As noted in Chapter 1, the importance of public and private investments in R&D to the national economy was recently acknowledged by the government’s decision to revise gross domestic product calculations. Previously, business expenses on R&D and on the intellectual property of some creative and artistic works were treated as intermediate expenses of production; they were not included with other investments, such as those in new plants and capital equipment, that are expected to contribute to the production and sale of future products and services. When R&D expenses are treated as investments rather than expenses, their contributions to the national economy are highly visible and significant. This shift represents an important step in measuring the value of research.
COMPLEMENTARY ROLES OF INDUSTRY, GOVERNMENT, AND PHILANTHROPY IN FUNDING RESEARCH
Recent plateaus in research spending by the government and private industry raise concern about the future of the U.S. research enterprise. Figure 2-1 indicates that industry’s share of funding for U.S. research in 2009 was roughly at the same level as in 1953, while the federal share has declined since the early 1960s, partly because of reductions in the size of
FIGURE 2-1 Federal, industry, and nonprofit shares of total funding for U.S. basic and applied research, 1953-2011. Excludes university and college (U&C)-funded research performed in U&Cs and research funded by other government entities (e.g., state governments) performed in U&Cs.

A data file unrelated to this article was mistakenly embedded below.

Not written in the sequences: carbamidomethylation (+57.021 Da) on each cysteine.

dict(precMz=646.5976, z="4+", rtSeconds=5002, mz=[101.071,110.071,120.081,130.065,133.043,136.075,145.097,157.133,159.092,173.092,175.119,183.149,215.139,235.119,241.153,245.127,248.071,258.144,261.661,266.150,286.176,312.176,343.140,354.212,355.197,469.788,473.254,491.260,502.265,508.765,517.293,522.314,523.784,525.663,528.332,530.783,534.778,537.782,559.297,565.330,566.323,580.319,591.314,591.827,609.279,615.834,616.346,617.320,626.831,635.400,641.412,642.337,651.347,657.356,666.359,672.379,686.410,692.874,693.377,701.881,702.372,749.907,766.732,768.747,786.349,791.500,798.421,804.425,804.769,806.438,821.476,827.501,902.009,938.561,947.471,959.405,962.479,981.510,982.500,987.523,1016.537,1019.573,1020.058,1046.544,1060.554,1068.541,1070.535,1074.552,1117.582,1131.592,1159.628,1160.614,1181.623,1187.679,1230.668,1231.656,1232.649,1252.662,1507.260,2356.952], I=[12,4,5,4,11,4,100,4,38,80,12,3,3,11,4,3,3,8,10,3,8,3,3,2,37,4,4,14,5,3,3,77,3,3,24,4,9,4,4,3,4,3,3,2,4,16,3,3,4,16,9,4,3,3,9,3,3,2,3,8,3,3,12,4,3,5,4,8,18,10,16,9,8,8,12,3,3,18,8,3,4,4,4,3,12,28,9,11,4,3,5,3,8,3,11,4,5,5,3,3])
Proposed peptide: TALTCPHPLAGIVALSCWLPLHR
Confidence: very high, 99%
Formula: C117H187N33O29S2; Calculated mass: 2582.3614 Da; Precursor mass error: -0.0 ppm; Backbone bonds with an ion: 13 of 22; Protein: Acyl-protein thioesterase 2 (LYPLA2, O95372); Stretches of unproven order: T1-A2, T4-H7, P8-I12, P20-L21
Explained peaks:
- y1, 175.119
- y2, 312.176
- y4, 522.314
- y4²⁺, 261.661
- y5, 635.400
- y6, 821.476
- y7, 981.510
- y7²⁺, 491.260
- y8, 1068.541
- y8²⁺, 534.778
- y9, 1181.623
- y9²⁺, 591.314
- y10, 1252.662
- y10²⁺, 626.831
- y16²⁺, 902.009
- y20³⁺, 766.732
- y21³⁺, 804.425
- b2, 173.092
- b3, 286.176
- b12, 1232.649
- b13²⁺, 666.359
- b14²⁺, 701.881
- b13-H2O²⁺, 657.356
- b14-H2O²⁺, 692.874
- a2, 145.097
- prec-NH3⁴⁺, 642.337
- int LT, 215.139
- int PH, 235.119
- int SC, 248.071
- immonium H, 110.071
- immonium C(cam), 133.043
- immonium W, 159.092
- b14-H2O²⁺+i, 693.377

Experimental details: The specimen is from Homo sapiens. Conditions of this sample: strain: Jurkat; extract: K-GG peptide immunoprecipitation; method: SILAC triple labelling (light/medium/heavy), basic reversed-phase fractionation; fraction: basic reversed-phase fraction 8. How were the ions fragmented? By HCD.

NOTE: The character-of-work estimates for business R&D were revised for 1998 and subsequent years; therefore, the data for 1997 and earlier years are not directly comparable. Furthermore, the character-of-work estimation procedures for higher-education R&D were revised in 1998 and again in 2010; thus, the data for 2010 and beyond are not directly comparable with those for 1997 and earlier years, or for 1998-2009.
SOURCE: Data from National Science Foundation (2014a), Appendix Tables 4-7 and 4-8.
federal investments in defense-related research.1 Of particular concern is the future funding of high-risk, long-term research and of proof-of-concept research (described further in Chapter 6), which helps bridge the gap between research and development through the development of innovations. What are the roles of industry and government in funding such research?
1The figures in this chapter are subject to the quality of existing data on research spending. For more information about R&D expenditures, see National Research Council (2005a, 2013c).